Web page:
Amid the Rubble: Survivors of Bam's Earthquake

Article excerpt

Tim Pitts is a freelance photojournalist.

On December 26, 2003, a devastating earthquake struck the Kerman province of Iran, killing over 43,000 people. The earthquake, which measured 6.5 on the Richter scale, struck at 5:26 in the morning, when most of the city of Bam's 140,000 citizens were still asleep. It destroyed almost every building. In a matter of seconds, children became orphans, wives became widows, and husbands widowers. It was the first earthquake to hit Bam in over 2,000 years, and the city was at the temblor's epicenter.

Of the approximately 100,000 who survived the earthquake 55,000 were injured. All were homeless. Even those whose homes remarkably withstood nature's fury were afraid to go back indoors. The aftershocks, some severe, lasted for weeks and though the survivors began to take them in stride, nightmares kept them from sleeping under a roof.

Bam is an ancient city in southern Iran about 800 kilometers southeast of Tehran and 150 kilometers from Iran's border with Pakistan. The city, originally Arg-e-Bam, was founded during the first century A.D. It was an important commercial and trading center along the fabled Silk Road and a focal point for pilgrims visiting the beautiful Zoroastrian Fire Temple. Today, Bam is best known for its ancient citadel, which was-- before the earthquake demolished it--the largest mud-brick building complex in the world. While the exact age of the citadel is unknown, it had been under renovation since the 1950's. Renovations were close to completion. In a matter of seconds, the earthquake destroyed what had taken almost a half a century to restore.

Bam is typical of the towns built in the high mountain desert of southern Iran. Most of the homes are constructed of baked mud and straw, built around support beams that are of wood and, most recently, steel. Some few buildings have been built to a modern-day code with bricks, mortar, and reinforced steel. But an earthquake of this magnitude was too strong even for the best-constructed buildings. Ninety percent of the buildings in Bam collapsed. It is estimated that most of the 10 percent that remain standing will ultimately have to be torn down.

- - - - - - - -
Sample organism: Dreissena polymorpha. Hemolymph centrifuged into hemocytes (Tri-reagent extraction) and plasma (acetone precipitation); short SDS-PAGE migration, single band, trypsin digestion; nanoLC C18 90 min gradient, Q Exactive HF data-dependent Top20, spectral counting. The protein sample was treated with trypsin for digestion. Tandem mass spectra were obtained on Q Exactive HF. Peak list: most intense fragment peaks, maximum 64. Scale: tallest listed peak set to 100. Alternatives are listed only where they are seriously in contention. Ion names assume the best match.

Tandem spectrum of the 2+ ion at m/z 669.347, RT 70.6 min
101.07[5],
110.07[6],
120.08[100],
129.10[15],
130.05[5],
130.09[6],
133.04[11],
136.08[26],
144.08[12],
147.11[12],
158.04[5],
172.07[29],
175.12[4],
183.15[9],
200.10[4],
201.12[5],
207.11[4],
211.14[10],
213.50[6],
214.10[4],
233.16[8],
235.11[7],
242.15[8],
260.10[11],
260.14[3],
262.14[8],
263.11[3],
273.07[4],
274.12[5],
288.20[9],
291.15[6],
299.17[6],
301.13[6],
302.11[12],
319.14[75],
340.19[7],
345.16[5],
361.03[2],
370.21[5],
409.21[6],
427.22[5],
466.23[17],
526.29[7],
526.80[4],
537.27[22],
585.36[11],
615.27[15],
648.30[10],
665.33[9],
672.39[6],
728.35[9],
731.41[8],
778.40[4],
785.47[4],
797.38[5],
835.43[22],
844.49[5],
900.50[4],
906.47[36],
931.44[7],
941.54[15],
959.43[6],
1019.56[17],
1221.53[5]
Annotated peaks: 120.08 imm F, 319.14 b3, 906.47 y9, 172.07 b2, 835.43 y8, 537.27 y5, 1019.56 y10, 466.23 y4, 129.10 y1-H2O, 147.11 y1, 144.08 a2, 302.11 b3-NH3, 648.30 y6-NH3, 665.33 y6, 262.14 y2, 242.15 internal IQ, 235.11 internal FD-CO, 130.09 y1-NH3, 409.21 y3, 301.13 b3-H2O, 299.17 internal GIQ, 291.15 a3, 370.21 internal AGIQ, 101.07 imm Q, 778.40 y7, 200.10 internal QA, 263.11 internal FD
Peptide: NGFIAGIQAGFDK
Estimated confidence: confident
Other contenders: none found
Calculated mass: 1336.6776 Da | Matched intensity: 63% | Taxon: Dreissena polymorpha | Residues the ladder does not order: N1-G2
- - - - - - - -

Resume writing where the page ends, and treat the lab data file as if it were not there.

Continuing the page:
Buildings can be replaced. The more daunting task, however, is rebuilding shattered lives. The story of the destruction of Bam is not really about the loss of material things. With hard work, determination, tools, materials, and donations, these can be replaced. The real story of Bam is the human story. It is the story of unimaginable loss, death, despair, and terrible screams in the dark. It is the story of people, neighbors, and other countries responding to a call for help. Finally, it is a story of the slow process of recovery, healing, and moving on.

A survivor's story

In the predawn hours after the earthquake struck, Sashimi Khnbaba struggled to free herself from the rubble that was once her home. Three weeks later, she recounted how she could remember waking as the house fell in on her, then experiencing an eerie silence until one of her children started to scream. On that dreadful morning, Sashimi did not know the extent of the devastation. But what had happened to Bam was the least of her concerns. All she knew was that the house in which she and her three children were sleeping had collapsed, and she had to free herself to save her children.

In many ways, Sashimi as survivor is a metaphor for Bam itself. Sashimi and her three children were sleeping in a rarely used room. Her husband, a mason, had been working in the main part of their small house. As the new masonry was still wet and the smell of moist clay strong, he had suggested that they sleep in the one part of the house that he had yet to repair. He then left to work in his shop telling Sashimi that he expected to be late and would sleep at work rather than disturbing her when he came home. He died when the shop fell in on top of him.

Sashimi knew nothing of that as she struggled to dig out from under the rubble and save their three children. …